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Does bicycle riding feel safe where you live? Do some car and truck drivers pass too close? Are bike lanes and paths disjointed, beginning and ending abruptly? And is secure bike parking limited or non-existent? These are the most common issues facing cyclists across the USA.
Wouldn’t it be great if all the cyclists in America could band together, like gun-owners for example, and make their voice heard in Washington to get those ongoing issues resolved? The good news is that now they can.
A new organization called People for Bikes launched this month and already has more than 22,000 members. The goal of People for Bikes is to gather more than a million names of support to let policy makers, the media and the public know that bicycling is important and should be promoted.
Cycling is growing rapidly in the USA, but according to Tim Blumenthal, head of Bikes Belong, the organization that created People for Bikes, we’re not very good yet at being heard. “Of the 46 million Americans who rode a bike last year, maybe 250,000 are engaged in bike advocacy at any level. The rest just pedal, which is understandable, but…” says Blumenthal.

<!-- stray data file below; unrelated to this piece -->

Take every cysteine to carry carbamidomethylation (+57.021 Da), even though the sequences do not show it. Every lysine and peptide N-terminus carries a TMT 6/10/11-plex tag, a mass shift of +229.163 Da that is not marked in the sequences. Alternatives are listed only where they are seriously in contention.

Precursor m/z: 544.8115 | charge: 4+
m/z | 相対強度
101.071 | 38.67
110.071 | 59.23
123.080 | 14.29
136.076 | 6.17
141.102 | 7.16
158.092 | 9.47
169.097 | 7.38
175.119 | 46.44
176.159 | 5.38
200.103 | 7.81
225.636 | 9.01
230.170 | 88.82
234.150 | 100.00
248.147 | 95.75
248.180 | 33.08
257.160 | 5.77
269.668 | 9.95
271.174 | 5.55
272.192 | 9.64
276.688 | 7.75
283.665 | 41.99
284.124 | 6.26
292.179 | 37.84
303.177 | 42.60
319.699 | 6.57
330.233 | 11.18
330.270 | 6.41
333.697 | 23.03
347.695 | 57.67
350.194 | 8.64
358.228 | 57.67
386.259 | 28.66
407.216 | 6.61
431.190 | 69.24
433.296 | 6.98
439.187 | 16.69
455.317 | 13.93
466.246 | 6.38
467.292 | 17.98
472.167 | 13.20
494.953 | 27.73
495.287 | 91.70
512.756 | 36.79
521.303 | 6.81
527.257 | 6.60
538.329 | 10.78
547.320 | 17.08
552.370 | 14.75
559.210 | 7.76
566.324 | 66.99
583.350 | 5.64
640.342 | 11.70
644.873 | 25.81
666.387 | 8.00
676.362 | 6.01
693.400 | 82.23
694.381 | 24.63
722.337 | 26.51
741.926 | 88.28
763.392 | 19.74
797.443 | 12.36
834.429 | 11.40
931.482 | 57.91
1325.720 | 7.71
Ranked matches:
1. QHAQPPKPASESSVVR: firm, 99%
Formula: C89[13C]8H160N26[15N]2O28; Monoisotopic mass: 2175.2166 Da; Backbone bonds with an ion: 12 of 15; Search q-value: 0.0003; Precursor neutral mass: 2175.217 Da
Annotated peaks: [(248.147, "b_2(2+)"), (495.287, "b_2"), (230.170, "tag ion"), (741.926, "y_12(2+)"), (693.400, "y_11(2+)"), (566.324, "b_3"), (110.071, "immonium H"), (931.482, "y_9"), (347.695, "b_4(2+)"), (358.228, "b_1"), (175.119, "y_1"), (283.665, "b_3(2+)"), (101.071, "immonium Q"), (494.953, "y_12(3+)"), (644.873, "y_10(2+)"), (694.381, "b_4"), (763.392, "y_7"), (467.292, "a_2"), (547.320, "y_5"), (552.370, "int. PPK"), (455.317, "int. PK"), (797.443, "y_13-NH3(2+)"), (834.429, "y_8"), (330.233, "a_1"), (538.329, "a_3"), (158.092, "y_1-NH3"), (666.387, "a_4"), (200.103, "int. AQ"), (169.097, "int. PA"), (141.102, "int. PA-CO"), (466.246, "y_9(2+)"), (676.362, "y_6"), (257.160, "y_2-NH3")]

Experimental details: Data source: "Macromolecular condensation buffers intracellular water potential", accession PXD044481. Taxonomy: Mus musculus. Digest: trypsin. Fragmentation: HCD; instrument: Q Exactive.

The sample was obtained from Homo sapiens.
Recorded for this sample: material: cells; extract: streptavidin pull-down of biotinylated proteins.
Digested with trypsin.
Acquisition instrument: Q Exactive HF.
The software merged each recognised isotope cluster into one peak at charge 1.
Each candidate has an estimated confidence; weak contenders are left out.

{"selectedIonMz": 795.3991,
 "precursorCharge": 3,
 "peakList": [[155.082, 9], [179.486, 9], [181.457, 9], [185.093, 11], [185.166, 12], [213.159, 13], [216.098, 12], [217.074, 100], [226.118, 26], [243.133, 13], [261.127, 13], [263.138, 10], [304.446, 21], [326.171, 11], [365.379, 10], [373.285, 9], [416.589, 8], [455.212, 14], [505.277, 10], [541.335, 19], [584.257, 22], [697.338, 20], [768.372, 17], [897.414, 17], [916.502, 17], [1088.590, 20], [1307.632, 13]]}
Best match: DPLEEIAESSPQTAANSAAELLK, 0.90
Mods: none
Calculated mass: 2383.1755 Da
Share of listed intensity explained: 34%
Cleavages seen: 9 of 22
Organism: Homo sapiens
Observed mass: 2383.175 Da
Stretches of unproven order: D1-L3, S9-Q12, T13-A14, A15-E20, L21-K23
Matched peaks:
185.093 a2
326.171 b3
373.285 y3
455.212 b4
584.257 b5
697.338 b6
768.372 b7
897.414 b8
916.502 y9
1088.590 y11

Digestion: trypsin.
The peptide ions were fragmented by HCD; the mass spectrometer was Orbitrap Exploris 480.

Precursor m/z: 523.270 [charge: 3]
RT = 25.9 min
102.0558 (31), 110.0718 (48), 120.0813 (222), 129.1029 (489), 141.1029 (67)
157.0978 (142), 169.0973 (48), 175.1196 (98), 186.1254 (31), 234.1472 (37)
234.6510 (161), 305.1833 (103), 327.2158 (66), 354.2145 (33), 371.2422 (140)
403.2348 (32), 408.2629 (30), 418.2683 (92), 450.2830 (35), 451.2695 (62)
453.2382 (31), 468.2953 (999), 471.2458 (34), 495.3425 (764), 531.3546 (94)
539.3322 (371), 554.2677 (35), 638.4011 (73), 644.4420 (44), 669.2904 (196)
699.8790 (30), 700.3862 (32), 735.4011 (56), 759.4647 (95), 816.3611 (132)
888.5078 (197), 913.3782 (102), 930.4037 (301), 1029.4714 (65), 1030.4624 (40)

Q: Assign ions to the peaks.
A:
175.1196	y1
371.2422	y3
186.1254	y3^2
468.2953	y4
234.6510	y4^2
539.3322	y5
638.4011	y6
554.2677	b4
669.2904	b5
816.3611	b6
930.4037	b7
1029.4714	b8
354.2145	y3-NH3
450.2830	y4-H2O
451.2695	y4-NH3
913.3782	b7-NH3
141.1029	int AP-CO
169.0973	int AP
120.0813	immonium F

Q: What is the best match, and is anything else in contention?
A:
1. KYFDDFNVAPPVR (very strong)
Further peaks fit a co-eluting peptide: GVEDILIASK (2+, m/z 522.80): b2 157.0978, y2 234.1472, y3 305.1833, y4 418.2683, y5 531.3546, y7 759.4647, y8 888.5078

Bikes Belong has a track record spanning several years of lobbying in Washington to procure more resources for bicycling. According to Blumenthal, every six years the federal government allocates billions of dollars to expand and improve our country’s transportation infrastructure. Peopleforbikes.org says it will use a powerful, united voice to urge U.S. senators and congressmen to make new, cost-effective investments in bicycling facilities and programs that benefit cyclists now and well into the future.
So how will this benefit cyclists in San Francisco? Blumenthal says: “In the last 10 years, California has received more than $500 million in federal funds for bicycle and pedestrian facilities and programs. People for Bikes will tell the federal government that lots of people want bicycling facilities that are safe, appealing and convenient. This message, combined with the clout of our numbers, should inspire the government to make additional cost-effective investments in bicycling. If the distribution of money follows traditional patterns, California should get nearly 10 percent of it, and San Francisco will receive a pretty big chunk of that.”
Cyclists interested in making this happen can sign up at peopleforbikes.org.
For more info: peopleforbikes.org